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More Positive Lenten Practices

Director’s Reflection

Dear Companions on the Journey,

Ash Wednesday is on the near horizon, marking the beginning of the Church’s season of Lent.  Old-time Catholics will remember a time when giving up candy was a typical Lenten practice, a self-induced deprivation to discipline oneself during this season of penance.  Recent years have suggested more positive practices, How about these?

  1. Make a commitment to read the Sunday readings before you go to Mass. A way of experiencing Sunday worship more deeply.
  2. Use a daily reflection book (get one at the Center Chapel entrance) to center yourself and guide yourself during the 40 Days of Lent.
  3. Online daily reflections from Jesuit Creighton University:<>
  4. Join us at the Paulist Center for Taizé Prayer, Tuesdays, 7pm
  5. We can see the portrait of our soul through the lens of our wallet: think about what you usually spend your money on.Clothes? Lattés? Dinner out? Pick one type of expenditure that you’ll “fast” from during Lent and then give the money you would usually spend to a local charity.
  6. Or bigger: where do you spend your timeThe average American spends about 4½ hours/day on their smart phone.Why not take something on – 40 days of letter writing, 40 acts of kindness, 40 phone calls to the important people in your life?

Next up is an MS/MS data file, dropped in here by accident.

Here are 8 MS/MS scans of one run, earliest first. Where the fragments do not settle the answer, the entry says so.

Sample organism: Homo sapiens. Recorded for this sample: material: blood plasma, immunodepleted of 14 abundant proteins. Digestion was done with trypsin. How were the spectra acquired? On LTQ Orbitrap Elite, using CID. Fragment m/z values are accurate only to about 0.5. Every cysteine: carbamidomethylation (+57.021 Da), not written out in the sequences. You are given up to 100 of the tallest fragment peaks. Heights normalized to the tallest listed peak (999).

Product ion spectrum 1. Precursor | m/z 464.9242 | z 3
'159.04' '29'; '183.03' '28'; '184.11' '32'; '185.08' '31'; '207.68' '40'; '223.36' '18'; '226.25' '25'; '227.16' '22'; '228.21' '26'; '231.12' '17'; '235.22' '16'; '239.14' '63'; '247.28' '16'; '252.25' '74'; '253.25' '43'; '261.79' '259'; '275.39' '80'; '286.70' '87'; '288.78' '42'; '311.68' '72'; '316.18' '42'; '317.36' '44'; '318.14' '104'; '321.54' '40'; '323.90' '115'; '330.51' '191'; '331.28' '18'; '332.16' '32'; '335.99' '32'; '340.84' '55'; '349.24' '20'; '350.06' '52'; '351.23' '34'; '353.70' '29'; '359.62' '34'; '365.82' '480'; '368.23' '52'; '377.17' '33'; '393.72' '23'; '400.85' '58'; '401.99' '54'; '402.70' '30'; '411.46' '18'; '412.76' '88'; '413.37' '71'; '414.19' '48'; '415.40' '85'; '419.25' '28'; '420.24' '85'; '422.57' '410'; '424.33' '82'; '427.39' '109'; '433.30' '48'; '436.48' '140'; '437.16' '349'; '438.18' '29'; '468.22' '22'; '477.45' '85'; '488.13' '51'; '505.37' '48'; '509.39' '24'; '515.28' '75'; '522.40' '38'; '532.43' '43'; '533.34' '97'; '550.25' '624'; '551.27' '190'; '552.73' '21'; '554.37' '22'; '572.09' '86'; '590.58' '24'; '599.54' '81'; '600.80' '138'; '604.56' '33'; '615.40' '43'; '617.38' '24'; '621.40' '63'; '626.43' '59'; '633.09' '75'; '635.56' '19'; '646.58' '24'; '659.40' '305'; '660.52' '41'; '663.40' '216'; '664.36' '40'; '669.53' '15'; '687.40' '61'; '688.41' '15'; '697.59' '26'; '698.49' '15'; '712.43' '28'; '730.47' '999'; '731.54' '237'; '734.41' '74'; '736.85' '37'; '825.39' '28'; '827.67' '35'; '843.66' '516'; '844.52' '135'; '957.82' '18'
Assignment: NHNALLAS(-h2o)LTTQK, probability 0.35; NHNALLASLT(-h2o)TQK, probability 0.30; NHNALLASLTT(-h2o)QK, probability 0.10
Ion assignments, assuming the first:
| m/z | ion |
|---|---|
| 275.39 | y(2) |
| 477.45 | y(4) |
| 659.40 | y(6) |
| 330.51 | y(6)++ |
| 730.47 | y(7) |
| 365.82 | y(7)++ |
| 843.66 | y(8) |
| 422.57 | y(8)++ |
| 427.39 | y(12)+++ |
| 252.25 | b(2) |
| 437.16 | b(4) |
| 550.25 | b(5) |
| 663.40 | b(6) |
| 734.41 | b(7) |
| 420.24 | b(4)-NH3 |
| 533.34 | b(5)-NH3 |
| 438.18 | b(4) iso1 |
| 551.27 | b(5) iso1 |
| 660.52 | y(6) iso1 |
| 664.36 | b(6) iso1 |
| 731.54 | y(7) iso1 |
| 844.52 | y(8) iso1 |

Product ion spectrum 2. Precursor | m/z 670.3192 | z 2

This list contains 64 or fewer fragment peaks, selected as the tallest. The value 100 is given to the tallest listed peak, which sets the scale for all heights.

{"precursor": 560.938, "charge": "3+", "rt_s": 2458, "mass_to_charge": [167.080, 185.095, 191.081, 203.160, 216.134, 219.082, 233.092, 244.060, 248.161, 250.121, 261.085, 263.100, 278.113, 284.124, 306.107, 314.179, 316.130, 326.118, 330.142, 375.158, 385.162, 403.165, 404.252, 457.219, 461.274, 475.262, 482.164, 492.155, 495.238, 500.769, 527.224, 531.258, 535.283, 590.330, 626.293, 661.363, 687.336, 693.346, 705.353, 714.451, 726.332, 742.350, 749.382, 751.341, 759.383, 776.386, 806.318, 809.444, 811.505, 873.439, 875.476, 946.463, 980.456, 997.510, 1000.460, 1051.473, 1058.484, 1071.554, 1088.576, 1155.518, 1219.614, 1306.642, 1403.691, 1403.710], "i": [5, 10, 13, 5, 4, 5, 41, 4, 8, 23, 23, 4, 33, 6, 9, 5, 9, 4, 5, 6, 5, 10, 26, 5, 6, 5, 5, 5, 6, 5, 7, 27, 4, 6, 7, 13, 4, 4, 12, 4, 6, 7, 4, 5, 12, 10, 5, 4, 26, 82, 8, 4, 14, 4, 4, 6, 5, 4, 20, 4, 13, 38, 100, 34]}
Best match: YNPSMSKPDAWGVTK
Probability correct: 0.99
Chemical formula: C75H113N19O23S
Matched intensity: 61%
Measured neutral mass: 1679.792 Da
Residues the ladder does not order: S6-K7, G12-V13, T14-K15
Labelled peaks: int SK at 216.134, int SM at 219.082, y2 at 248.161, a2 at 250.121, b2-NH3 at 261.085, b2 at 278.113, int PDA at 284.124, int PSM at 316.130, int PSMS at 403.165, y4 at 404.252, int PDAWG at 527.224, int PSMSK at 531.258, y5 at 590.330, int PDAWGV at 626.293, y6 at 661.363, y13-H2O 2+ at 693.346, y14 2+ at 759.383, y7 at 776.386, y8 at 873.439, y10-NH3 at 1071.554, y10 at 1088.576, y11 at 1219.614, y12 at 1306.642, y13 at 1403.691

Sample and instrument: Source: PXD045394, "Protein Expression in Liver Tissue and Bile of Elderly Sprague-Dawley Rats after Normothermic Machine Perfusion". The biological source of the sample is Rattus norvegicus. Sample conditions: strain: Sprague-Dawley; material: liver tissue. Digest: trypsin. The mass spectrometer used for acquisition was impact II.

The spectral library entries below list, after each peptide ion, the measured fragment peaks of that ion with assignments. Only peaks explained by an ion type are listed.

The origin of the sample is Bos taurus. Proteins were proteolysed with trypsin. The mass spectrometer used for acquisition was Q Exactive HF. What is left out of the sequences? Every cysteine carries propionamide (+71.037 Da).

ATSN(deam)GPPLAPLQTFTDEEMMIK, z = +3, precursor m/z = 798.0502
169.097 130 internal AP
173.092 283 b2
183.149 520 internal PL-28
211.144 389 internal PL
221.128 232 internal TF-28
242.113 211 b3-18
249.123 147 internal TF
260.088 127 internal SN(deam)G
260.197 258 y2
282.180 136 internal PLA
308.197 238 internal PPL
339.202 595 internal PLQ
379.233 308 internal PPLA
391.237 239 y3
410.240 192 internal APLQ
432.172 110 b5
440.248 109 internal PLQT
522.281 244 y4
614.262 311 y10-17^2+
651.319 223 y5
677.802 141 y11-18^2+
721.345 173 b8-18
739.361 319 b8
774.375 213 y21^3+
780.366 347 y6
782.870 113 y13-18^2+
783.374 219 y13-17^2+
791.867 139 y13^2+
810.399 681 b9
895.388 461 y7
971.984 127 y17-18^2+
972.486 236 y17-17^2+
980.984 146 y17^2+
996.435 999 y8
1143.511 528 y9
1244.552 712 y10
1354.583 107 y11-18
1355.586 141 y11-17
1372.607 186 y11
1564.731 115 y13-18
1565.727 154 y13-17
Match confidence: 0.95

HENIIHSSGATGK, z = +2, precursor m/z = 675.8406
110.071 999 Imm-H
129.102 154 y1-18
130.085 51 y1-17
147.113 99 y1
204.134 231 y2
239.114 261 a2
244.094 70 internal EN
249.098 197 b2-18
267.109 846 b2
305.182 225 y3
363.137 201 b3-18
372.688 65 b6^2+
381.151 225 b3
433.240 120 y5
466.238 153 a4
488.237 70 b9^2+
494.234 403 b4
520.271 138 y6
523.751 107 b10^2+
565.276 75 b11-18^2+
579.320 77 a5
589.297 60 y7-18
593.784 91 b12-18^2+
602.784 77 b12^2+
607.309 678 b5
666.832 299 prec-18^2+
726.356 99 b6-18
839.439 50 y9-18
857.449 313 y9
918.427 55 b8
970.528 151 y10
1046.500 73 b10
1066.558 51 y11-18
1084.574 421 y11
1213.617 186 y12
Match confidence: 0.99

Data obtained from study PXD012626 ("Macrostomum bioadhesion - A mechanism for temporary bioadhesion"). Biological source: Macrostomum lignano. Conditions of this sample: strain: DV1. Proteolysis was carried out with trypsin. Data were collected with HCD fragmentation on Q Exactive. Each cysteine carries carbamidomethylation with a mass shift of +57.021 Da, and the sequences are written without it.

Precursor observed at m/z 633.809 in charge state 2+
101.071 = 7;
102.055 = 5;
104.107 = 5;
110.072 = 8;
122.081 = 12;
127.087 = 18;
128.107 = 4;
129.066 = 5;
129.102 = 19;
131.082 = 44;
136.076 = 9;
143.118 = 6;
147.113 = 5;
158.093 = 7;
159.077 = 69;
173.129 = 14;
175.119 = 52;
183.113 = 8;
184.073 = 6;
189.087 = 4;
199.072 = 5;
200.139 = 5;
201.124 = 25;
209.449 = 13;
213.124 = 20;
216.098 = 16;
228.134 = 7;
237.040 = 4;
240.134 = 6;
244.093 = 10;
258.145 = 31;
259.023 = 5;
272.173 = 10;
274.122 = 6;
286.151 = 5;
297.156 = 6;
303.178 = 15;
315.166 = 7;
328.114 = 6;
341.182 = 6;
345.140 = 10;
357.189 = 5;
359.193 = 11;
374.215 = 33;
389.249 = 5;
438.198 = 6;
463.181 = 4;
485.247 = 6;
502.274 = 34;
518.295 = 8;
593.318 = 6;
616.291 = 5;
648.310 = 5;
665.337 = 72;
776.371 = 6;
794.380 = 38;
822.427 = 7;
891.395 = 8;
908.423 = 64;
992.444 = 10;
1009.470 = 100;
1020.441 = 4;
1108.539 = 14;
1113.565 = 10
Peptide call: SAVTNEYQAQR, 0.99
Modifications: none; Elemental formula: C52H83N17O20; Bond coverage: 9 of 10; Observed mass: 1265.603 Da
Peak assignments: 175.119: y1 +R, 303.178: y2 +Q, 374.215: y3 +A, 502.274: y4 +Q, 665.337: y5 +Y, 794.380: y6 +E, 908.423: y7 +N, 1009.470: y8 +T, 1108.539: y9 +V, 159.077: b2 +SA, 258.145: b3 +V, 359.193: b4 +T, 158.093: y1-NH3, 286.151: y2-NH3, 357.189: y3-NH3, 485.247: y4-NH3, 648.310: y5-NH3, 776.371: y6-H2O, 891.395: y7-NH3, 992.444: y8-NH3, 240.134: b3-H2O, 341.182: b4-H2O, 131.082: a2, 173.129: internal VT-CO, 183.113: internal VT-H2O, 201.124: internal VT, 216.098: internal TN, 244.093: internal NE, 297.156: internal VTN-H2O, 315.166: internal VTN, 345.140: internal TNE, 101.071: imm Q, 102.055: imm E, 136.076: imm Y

7. If you don’t have a crucifix in your room, buy a simple one and put it in your bedroom.
  8. Read the entire Gospel of Mark <> in one sitting.As the shortest Gospel, it is the most concise story of Jesus’ life, and the Cross plays an even more prominent role than in the other Gospels.
  9. Our Young Adult Ministry is going to lead the community in the Stations of the Cross on Friday, 10 April, 7pm  (, if you don’t know!).
  10. Consider a habit that has kept you from being who God is calling to be.  Consciously give up that habit for Lent.
  11. Spend at least one weekend or evening volunteering that benefits the poor.
  12. Make a commitment to fast from insensitive, cruel comments about others. So, no gossiping or going down the Twitter rabbit hole.
  13. As part of your Lenten almsgiving, make a point to learn more about a particular social issue (immigration, abortion, human trafficking, racism, the environment, public education, child poverty, housing, prison reform, hunger, pornography).  Give money to an organization related to your chosen issue that supports the dignity of the human person.
  14. Pray for someone by name.  Be mindful of Philo of Alexandria’s wise words: “Be kind, for everyone you meet is fighting a great battle.”

(Most of the above I shamelessly stole from Paulist Fathers’ online ministry Busted Halo).

What do you think?
And let us pray for one another,
Michael McGarry, C.S.P.